Pre-bargaining conference date set

Save Feb. 13, 2004 for the Central Pre-Bargaining Conference in Toronto.

Bring your thoughts and ideas to the conference and help your negotiating team bring your concerns to the table. Watch for more information coming out soon.

HPD Clothing available

The HPD clothing sale was a great success at the BPS Conference this year. The sale will still be on at the Pre-Bargaining conference in February.

White Golf shirts - $25ea
Grey Sweat Shirts - $40ea
Combo special  1 golf shirt & 1 sweat shirt - $60/set
HPD pins - $2.50 each
(All prices include taxes-prices subject to change)

Watch for HPD Scrubs: coming soon

Why a scent free workplace?
By Frank Pezzutto, Chair Health and Safety, Local 662, North Bay

Increasingly, workers are becoming sensitized to chemicals in the environment. For many workers, being exposed to perfumes can pose a serious health risk. Alerts such as the one shown above are becoming more and more prominent in workplaces. As more information becomes available labour organizations, employers, government agencies and others are taking action to protect those with fragrance sensitivities. If a co-worker or friend tells you that your perfume is making them ill - believe them. It probably is. But, do not take offence. Their reaction is not to you personally, but to one or more of the hundreds of chemicals present in the perfume. Whether your perfume or cologne is expensive or inexpensive, pleasant smelling or malodorous, the chemicals it contains may cause serious health problems for others. And it could cause future problems for those wearing it.

Fragrance sensitivity is a relatively new phenomenon. Before the 20th century, fragrances were extracted directly from the plants and animals. Today more than 80 to 90 per cent of fragrance materials are synthetic compounds derived from various petrochemicals.

Fragrances are generally complex mixtures of chemicals formulated to have a specific or pleasant odour. Fragrance chemicals are volatile - they disperse quickly and linger for a long time. The result is a complex mixture of chemicals that changes on contact with other substances. Indoors, problems are increased.

Perfumes are considered the most concentrated form of fragrance, however fragrances are found in soaps, shampoos, deodorants, hairsprays, cosmetics, household and industrial cleaners, air fresheners, drugs, and even the food we eat. There are more than 1,000 body fragrances including colognes, perfumes, and toilet waters on the market today.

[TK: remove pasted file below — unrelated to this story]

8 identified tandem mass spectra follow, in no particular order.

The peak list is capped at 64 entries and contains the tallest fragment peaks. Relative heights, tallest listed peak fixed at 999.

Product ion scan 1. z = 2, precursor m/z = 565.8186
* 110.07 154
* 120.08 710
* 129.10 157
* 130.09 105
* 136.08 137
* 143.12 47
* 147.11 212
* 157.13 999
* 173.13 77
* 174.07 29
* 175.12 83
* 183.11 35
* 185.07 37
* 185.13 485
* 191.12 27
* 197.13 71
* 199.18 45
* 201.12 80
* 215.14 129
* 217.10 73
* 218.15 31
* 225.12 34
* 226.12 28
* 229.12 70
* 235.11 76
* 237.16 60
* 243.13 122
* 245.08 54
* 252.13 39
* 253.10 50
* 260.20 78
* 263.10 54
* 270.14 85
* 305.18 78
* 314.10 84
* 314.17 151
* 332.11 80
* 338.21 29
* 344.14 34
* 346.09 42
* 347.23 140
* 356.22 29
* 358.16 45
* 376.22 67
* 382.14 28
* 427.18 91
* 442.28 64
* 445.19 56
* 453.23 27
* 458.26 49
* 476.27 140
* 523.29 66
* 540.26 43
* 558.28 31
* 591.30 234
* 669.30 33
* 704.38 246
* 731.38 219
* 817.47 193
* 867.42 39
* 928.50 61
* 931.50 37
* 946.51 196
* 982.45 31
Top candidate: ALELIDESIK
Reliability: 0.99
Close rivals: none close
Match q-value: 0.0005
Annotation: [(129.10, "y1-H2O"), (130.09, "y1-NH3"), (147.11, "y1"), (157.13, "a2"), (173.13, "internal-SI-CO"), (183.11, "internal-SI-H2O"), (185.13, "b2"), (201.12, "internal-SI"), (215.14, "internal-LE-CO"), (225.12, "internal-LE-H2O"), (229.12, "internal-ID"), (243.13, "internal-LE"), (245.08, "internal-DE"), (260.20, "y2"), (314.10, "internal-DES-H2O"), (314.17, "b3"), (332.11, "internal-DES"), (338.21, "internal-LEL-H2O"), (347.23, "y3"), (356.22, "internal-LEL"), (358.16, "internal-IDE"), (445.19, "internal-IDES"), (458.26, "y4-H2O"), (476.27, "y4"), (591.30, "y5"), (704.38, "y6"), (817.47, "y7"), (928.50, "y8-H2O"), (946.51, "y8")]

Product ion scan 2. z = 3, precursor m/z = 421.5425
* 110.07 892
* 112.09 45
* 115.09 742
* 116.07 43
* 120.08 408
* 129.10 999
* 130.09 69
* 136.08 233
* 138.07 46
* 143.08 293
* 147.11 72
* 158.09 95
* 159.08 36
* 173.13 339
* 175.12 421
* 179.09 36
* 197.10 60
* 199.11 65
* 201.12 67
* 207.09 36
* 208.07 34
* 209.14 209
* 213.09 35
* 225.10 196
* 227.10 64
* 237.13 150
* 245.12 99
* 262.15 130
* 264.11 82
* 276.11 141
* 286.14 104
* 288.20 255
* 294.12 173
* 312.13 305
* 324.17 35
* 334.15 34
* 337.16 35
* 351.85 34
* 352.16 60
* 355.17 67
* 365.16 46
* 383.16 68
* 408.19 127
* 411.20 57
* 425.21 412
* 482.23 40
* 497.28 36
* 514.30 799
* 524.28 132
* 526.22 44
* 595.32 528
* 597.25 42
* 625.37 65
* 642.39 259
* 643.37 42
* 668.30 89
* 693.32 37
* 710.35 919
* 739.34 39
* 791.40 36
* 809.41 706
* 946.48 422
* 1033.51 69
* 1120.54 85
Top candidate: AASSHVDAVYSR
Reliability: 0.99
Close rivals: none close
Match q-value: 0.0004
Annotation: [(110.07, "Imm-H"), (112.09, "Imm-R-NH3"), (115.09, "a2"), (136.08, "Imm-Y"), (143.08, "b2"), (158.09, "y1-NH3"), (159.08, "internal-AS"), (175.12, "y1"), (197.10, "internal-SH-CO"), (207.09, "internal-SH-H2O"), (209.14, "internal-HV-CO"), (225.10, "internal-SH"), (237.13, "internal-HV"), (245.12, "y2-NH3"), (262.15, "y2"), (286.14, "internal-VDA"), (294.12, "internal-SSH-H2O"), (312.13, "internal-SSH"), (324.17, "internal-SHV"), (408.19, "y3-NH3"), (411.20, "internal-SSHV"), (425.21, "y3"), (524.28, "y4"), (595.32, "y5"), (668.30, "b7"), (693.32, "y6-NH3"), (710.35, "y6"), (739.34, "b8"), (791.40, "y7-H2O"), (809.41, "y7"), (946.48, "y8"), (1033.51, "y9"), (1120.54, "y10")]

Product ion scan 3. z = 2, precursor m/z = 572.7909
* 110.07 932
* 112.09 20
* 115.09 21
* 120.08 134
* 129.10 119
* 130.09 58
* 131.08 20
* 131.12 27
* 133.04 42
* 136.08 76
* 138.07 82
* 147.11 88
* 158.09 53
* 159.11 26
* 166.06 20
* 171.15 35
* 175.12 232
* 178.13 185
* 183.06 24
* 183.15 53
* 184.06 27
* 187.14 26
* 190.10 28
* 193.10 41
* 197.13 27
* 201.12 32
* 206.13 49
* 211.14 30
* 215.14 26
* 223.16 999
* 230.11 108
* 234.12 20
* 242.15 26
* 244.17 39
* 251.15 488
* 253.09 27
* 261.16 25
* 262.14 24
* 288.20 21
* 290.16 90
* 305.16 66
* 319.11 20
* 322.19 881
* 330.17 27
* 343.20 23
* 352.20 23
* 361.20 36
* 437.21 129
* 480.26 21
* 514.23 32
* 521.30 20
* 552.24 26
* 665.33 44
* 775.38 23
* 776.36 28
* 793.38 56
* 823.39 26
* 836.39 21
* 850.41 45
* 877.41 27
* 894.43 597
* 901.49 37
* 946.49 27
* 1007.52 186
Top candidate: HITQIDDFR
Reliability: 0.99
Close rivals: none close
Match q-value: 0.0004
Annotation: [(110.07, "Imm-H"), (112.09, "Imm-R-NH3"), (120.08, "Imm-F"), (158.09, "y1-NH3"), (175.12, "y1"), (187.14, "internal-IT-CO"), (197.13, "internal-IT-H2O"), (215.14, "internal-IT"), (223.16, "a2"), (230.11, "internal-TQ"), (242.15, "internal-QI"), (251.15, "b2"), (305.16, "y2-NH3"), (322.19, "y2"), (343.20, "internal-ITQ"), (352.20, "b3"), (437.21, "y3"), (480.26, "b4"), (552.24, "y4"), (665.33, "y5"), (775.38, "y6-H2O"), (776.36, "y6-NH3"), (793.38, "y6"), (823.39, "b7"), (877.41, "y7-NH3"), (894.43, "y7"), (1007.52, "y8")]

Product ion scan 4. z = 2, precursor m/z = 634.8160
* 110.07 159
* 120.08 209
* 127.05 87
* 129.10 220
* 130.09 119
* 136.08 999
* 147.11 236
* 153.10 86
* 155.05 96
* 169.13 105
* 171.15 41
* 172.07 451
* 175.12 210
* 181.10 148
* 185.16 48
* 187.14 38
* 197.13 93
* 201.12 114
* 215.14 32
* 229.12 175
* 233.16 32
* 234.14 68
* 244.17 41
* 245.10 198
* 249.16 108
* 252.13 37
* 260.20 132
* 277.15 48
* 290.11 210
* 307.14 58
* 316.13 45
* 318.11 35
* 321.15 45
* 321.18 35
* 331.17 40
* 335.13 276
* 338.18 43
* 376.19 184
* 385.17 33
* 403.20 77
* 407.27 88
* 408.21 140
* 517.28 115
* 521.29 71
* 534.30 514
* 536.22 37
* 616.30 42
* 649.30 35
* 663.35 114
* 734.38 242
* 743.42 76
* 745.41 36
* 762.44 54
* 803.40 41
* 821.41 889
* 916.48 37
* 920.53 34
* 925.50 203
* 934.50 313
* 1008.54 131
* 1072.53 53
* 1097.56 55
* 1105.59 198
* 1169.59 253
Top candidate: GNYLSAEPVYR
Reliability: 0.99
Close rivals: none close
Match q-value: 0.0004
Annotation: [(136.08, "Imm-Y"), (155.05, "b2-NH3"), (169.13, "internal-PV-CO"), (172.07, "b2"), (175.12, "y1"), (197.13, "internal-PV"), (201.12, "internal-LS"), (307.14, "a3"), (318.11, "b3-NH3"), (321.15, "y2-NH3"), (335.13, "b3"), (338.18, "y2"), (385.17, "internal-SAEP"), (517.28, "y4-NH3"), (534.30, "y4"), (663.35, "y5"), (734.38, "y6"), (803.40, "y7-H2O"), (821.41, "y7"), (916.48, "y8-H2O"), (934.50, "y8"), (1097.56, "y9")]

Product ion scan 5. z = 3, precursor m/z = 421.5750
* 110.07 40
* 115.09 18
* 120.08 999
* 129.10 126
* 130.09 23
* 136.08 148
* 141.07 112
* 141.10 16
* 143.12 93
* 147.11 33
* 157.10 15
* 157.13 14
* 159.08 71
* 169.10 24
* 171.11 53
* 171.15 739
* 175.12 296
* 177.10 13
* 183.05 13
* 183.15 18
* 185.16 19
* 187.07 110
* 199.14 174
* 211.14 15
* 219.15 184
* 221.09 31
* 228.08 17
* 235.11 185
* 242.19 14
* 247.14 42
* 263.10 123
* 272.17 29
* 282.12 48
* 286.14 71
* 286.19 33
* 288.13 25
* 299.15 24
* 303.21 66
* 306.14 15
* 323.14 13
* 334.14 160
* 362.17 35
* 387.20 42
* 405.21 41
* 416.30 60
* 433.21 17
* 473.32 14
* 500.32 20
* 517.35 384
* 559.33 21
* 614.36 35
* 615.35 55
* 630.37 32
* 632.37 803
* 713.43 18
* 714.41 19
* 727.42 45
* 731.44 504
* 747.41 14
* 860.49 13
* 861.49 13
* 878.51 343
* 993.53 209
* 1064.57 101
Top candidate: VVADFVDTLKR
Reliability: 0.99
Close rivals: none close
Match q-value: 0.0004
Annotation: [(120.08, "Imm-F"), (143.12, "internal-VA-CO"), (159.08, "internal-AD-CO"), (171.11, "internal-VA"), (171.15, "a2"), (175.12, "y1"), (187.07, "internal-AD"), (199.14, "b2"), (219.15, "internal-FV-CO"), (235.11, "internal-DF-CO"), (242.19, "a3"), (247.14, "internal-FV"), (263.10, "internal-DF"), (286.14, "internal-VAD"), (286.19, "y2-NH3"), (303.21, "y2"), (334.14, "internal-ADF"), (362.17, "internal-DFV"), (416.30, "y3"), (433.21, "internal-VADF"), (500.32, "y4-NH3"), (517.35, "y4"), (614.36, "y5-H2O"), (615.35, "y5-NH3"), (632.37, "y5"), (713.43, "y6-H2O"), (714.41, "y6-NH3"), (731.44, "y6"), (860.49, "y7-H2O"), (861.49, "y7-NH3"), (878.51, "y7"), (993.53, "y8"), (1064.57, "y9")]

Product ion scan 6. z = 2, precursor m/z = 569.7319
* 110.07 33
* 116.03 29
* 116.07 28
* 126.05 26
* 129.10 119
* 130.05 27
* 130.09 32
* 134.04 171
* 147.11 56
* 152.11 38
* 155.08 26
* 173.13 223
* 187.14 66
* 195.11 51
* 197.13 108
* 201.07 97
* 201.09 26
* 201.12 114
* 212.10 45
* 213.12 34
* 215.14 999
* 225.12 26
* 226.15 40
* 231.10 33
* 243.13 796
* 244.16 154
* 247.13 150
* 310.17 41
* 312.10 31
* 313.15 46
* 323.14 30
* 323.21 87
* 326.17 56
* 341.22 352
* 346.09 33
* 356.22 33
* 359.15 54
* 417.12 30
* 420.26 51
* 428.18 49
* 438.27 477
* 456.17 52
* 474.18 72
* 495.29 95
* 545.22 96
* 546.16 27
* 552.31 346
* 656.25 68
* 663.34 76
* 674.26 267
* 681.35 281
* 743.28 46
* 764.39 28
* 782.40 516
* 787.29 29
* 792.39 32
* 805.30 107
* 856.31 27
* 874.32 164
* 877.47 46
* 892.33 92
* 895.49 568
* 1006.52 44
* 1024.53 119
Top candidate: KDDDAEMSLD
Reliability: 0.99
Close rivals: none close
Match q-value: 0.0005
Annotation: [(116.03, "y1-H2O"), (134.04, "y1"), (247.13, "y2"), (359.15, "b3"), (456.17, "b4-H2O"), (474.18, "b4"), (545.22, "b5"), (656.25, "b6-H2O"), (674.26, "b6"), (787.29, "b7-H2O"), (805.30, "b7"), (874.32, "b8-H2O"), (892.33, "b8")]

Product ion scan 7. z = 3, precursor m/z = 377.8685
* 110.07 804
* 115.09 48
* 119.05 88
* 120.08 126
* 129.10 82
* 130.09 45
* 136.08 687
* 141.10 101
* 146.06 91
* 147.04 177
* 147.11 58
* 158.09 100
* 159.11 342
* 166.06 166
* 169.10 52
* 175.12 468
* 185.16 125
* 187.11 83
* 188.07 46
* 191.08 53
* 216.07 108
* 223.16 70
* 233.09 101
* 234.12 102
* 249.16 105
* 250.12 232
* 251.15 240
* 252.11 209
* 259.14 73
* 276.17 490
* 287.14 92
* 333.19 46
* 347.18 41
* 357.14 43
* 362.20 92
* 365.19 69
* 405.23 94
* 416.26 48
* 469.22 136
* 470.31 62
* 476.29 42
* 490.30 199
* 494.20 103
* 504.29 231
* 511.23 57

Fragrances can enter the body through numerous routes such as skin absorption, inhalation, ingestion, and olfactory (sense of smell) pathways. The purpose of fragrance in a product is to impart odour to it. To be detected, odour materials must disperse into the air. From the air the chemicals are inhaled into the airways and lungs and enter the blood stream. Once in the bloodstream they are distributed to other organs. Fragrances also go directly to the brain and the nervous system via the olfactory pathways. In addition, most cosmetics containing fragrance are directly applied to the skin, as are perfumes and colognes, which eventually enter the bloodstream. Ingestion through food is another route of exposure.

Problems with fragrances have emerged with increased use and exposure, for both those who use scented products and those exposed to others’ scents. For people with multiple chemical sensitivities, exposure to fragrance triggers various symptoms. They are often incapacitated or must forgo routine activities including work, to avoid exposure. Chemicals found in many scented products may also contribute to the development of sick building syndrome.

Fragrance sufferers report symptoms such as, shortness of breath/wheezing, dizziness, headaches (including migraine), nausea, muscle pain, fatigue, difficulty concentrating, depression, confusion, loss of appetite and cold-like symptoms after exposure to scented products. The severity of symptoms can vary. Some people report mild irritation while others are “incapacitated”.